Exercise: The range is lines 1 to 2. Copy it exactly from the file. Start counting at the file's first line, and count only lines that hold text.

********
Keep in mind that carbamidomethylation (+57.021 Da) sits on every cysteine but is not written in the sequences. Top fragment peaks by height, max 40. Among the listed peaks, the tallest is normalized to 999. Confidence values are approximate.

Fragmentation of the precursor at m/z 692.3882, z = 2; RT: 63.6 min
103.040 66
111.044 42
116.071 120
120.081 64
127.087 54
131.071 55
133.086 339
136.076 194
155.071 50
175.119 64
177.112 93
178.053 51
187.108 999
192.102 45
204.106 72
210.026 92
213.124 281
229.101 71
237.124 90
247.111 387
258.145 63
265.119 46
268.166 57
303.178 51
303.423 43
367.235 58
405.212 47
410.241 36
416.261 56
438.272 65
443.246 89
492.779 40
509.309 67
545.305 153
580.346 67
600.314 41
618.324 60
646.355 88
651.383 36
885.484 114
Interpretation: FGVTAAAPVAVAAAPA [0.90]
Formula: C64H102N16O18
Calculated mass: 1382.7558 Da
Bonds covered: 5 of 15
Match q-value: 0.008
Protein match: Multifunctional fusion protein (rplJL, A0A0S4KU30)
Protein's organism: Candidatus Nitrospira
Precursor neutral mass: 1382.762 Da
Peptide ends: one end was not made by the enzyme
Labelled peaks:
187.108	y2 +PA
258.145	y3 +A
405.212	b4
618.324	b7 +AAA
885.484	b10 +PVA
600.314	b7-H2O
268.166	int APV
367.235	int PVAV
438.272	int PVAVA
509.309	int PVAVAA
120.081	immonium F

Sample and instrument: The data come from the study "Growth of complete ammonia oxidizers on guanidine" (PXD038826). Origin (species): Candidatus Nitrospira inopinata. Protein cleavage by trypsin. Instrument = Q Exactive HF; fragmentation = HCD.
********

Keep in mind that carbamidomethylation (+57.021 Da) sits on every cysteine but is not written in the sequences. Top fragment peaks by height, max 40. Among the listed peaks, the tallest is normalized to 999. Confidence values are approximate.

Fragmentation of the precursor at m/z 692.3882, z = 2; RT: 63.6 min